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Back of the queue

18 Oct 2016 By Andy Critchlow, Neil Unmack

There is no dearth of demand for Saudi Arabia’s debut international sovereign bond issue. What is lacking is much detail about the kingdom’s long-term oil policies or political strategy in the volatile Middle East region. This is a fair indication of how well investors can expect to be treated if Riyadh’s fiscal and economic reforms go awry.

The debt sale, which could be around $15 billion, is timed well. Oil prices are rising. And funds specialising in emerging-market bonds have seen inflows for 15 consecutive weeks, according to EPFR, which tracks fund flows and asset allocation. A rare issuer like Saudi Arabia is like gold dust.

The question is whether investors will be as hungry for the debt in 30 years, when the longest bond on offer matures, and when the world may be far less dependent on oil. In the meantime, the kingdom’s debt is rising sharply. The International Monetary Fund expects it to reach 35 percent of GDP in 2021 from 14 percent this year.

Saudi’s response is to try to triple non-oil revenues this decade by diversifying its economy and ploughing oil revenue into overseas assets. The goal is to balance the budget by 2020, but the Gulf state’s record on delivering economic reforms is patchy. Similar efforts have mostly floundered in the last 40 years, and petroleum still accounted for three-quarters of exports last year, according to the IMF. A temporary recovery in the oil price could backfire if it derails reform efforts and amplifies rivalries within the house of Saud.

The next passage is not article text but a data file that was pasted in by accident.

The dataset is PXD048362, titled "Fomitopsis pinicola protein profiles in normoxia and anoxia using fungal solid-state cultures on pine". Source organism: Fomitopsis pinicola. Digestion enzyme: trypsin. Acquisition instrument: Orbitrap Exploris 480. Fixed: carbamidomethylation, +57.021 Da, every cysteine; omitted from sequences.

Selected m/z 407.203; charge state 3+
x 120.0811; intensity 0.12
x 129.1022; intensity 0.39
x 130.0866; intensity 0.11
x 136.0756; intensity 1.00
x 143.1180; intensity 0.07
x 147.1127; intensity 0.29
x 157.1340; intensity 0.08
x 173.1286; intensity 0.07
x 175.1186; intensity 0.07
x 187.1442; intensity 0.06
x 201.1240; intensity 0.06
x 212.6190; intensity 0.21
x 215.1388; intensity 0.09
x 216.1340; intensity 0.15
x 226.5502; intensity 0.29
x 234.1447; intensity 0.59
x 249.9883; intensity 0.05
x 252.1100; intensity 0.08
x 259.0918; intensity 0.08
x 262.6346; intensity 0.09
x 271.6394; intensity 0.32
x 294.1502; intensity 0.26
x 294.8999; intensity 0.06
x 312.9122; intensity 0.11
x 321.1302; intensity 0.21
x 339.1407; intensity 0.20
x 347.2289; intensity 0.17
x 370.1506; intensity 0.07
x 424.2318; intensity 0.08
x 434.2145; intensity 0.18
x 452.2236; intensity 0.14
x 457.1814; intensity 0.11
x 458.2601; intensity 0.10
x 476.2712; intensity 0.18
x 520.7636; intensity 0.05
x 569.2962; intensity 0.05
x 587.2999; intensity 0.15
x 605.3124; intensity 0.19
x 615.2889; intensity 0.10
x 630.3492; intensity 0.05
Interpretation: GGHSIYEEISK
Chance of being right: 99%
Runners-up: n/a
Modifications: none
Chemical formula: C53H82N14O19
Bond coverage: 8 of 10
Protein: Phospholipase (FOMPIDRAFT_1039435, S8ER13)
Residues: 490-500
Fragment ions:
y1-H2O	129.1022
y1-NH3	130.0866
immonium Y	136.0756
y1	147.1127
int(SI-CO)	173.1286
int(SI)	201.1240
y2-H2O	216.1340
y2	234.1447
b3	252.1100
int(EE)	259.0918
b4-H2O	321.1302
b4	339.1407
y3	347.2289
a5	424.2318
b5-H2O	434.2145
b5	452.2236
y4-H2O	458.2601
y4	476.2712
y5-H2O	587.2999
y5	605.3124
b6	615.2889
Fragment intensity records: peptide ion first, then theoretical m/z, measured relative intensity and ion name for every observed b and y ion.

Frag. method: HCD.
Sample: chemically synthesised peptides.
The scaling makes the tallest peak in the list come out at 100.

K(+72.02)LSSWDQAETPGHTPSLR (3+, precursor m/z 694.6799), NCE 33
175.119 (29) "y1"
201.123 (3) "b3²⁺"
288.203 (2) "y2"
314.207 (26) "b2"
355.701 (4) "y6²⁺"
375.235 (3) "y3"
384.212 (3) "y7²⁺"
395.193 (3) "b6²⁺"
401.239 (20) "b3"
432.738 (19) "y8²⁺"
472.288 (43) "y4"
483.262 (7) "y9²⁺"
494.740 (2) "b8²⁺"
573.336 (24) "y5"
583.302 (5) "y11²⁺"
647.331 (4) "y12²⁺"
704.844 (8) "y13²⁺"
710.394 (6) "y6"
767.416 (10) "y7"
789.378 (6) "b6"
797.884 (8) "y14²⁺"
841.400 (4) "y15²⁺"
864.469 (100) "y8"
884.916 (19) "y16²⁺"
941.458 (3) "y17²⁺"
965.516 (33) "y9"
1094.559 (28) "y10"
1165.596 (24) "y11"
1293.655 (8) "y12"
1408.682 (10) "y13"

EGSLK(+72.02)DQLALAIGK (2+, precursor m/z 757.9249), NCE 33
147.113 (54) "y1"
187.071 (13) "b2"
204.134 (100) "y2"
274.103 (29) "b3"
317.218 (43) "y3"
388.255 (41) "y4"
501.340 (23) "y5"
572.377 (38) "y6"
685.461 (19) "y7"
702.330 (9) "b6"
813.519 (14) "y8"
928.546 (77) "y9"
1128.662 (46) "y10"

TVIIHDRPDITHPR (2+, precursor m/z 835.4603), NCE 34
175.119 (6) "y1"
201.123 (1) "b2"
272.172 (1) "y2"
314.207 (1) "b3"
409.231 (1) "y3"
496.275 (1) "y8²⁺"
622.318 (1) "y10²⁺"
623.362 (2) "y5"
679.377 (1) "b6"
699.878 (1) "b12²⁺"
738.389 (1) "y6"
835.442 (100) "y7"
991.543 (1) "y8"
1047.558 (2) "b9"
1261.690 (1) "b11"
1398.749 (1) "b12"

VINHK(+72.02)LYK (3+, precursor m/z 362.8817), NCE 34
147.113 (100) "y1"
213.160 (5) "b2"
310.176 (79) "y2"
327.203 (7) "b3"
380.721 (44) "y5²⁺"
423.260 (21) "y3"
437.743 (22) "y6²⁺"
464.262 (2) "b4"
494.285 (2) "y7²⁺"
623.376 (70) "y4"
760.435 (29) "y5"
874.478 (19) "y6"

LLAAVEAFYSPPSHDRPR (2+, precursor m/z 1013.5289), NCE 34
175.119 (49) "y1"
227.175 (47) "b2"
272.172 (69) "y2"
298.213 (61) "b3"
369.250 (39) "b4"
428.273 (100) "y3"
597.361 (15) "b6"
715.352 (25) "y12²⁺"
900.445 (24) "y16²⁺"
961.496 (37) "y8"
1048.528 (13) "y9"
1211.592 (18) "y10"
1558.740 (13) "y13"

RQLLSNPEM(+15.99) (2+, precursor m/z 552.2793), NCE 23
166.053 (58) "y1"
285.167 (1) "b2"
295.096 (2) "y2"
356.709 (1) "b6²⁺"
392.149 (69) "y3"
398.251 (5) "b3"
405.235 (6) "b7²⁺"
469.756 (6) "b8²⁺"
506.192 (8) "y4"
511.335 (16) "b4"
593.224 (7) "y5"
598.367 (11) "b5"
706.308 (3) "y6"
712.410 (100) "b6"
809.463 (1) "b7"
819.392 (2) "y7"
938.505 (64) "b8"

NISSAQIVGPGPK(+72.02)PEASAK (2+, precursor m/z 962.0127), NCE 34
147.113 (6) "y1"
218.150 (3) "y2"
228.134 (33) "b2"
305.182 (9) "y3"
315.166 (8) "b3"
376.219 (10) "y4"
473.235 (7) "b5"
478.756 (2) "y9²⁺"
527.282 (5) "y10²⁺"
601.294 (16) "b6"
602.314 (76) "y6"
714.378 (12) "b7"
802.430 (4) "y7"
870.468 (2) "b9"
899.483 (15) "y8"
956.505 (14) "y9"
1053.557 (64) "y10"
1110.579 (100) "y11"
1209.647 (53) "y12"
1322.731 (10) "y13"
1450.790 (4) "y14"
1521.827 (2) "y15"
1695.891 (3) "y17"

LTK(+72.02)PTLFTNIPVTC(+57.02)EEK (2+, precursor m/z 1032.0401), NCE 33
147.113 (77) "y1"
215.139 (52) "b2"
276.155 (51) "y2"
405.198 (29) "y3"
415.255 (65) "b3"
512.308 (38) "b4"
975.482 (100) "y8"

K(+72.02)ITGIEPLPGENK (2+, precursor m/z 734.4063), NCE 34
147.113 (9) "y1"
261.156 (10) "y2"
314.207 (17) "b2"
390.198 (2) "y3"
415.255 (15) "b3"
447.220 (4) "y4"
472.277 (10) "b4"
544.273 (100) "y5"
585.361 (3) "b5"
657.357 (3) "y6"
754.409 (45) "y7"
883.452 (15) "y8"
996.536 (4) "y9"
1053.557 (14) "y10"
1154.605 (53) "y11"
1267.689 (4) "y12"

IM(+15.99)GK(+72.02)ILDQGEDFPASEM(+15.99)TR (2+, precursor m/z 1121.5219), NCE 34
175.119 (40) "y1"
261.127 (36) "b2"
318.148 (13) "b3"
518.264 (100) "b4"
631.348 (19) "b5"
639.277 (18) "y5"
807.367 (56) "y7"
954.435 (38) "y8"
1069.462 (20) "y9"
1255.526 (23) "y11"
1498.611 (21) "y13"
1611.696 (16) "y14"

Meanwhile, there is no end in sight to the kingdom’s dangerous rivalry with Iran. Its conflict against Iranian-aligned Houthi rebels in Yemen and support for opposition groups in Syria has pushed up defence spending at a time when the government is struggling to reduce a near $100-billion budget deficit.

Saudi Arabia can easily increase taxes or curtail military spending and has relatively less debt than some other Gulf states. Yet if fiscal policy goes off course, the kingdom’s priority will be to contain public discontent and shore up its popularity. Investors can expect to be at the back of the queue.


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